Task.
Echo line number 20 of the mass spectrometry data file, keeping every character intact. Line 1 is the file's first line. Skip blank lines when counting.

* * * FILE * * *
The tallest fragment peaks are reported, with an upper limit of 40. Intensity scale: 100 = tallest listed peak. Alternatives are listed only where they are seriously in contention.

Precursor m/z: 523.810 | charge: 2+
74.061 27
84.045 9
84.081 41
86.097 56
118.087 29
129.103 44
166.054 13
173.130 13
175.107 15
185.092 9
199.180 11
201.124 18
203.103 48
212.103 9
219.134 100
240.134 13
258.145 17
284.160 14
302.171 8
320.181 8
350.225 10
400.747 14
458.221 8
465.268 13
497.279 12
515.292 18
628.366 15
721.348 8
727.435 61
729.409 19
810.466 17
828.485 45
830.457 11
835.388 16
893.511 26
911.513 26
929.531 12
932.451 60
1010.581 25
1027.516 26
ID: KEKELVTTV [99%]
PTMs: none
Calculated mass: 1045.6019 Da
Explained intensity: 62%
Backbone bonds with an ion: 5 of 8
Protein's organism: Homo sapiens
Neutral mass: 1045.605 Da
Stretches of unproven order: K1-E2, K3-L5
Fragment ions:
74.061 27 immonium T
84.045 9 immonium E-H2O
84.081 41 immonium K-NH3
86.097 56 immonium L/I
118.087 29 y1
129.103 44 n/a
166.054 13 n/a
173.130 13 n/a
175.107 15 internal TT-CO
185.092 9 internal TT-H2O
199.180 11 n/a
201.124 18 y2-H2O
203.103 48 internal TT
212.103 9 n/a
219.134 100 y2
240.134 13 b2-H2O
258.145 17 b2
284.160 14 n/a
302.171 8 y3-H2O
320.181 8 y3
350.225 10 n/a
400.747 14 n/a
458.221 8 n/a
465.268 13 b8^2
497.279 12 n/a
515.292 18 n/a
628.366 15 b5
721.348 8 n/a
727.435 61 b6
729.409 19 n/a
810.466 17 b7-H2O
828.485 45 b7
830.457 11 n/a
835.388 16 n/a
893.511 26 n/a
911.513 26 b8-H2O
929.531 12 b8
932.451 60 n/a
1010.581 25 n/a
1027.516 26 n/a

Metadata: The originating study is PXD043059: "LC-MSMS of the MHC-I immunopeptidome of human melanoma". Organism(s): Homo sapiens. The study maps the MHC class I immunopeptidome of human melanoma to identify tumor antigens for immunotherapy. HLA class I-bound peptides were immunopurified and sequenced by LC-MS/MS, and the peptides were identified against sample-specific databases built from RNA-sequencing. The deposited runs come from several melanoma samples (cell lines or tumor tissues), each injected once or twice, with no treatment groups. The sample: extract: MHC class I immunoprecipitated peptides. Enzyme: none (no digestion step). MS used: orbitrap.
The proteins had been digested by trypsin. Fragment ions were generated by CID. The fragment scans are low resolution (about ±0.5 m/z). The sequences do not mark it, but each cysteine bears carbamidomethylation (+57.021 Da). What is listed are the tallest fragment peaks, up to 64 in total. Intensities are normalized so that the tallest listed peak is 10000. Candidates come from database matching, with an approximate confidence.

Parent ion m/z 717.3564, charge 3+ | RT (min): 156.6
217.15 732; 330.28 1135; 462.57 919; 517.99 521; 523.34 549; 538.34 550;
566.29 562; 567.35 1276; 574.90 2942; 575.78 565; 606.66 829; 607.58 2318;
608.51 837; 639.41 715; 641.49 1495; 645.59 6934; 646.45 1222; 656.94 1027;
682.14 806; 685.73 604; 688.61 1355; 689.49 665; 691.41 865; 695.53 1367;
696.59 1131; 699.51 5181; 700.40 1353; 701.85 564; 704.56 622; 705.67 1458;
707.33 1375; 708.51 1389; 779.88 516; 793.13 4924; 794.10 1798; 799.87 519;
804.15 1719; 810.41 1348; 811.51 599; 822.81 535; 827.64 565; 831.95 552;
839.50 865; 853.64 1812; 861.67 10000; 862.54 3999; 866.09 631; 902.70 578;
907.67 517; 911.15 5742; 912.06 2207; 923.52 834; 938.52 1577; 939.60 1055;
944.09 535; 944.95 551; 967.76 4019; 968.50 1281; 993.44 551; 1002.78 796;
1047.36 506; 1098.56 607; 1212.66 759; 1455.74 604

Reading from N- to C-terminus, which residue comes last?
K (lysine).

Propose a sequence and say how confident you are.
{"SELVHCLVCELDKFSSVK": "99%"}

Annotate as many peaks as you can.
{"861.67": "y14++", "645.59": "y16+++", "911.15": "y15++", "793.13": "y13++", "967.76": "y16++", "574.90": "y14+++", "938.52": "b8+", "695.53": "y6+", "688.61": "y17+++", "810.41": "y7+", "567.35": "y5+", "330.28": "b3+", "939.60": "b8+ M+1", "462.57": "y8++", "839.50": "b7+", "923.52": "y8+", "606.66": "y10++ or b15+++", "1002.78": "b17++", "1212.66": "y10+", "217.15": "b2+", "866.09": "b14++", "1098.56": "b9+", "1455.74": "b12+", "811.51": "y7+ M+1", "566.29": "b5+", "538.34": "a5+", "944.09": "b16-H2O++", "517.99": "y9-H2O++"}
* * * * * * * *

284.160 14